Besides, in Victorian families, sex was considered a necessity for the creation of children. It was assumed that men would grow up with some sexual experience, often at a house of prostitution as a guest of a male relative. The purpose of this experience was to teach men enough so that they did not hurt, disgust or abuse their wives once they were married. Women, however, were raised with very little knowledge about their own bodies. Many thought they were dying when they got their first menstrual period. Gynecological examinations were considered immodest, to be undergone only if one was in terrible pain and unable to function normally. Most middle class women first experienced sex on their wedding night, an event they were prepared for by a brief discussion with a female relative: "Couple in Embrace"

Dear, men are very different from women. They have an animalistic side of them that is unrefined, and requires a sexual outlet. When you and your husband are in bed together, the important thing is to lie quietly. No matter how much it hurts, don't let on that you are dismayed or in pain. You will need to tolerate his baser lusts, because that is the way you will fulfill your destiny, which is to be a mother. If he's a good husband, he won't trouble you with his desires more than a couple of times a month. Good luck, dear.
Needless to say, many middle class women had been trained not to enjoy sex, and many middle class men had been trained not to bother their wives with their sexual desires (which is why prostitution was a booming business at the time). This did, however, provide an automatic kind of birth control.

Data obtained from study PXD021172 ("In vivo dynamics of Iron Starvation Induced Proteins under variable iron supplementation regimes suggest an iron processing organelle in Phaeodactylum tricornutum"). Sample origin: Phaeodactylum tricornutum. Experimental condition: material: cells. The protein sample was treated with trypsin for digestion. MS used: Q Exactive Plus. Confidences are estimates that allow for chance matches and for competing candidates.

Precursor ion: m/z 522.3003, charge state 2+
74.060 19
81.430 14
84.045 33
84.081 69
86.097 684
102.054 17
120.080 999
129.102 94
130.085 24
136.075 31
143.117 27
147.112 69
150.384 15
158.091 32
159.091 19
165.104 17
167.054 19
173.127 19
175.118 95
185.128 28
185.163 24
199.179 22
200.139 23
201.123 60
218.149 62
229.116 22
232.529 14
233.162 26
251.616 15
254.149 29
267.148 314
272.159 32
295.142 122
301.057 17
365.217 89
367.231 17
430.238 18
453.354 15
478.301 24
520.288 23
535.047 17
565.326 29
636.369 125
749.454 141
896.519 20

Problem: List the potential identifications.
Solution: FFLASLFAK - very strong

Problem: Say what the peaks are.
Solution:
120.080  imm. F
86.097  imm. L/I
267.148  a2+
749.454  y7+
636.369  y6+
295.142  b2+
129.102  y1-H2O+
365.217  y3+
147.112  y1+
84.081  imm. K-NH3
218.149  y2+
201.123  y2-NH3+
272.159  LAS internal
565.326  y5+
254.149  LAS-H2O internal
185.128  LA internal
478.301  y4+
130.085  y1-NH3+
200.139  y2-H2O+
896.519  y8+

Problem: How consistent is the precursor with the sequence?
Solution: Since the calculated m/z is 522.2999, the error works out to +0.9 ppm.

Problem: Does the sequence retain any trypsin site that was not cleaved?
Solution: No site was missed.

The poor, especially the immigrant poor, had no such prudish concepts about sex and no such knowledge about birth control. Margaret Sanger, a middle class Progressive nurse who had daily contact with the poor, wanted to educate them about birth control. But obscenity laws prevented it. It is impossible to teach someone about birth control without discussing the use of certain bodily parts involved in conceiving children, and to publish the names of those parts was considered obscene. Sanger persisted, sometimes landing in jail, but succeeding in opening the first birth control clinics. As you read the document, think to yourself:

Document: Margaret Sanger: The Case for Birth Control (1917) audio

 

Sanger was not alone; she was joined by other Progressive women. One of these was Lithuanian immigrant and anarchist Emma Goldman, of whom you will learn more soon. Another was Mary Ware Dennett, who founded the Voluntary Parenthood League in 1919 (the first full biography of her was written in 1996; this review of a recent book also has a description of her work, and this site has her book "The Sex Side of Life" itself).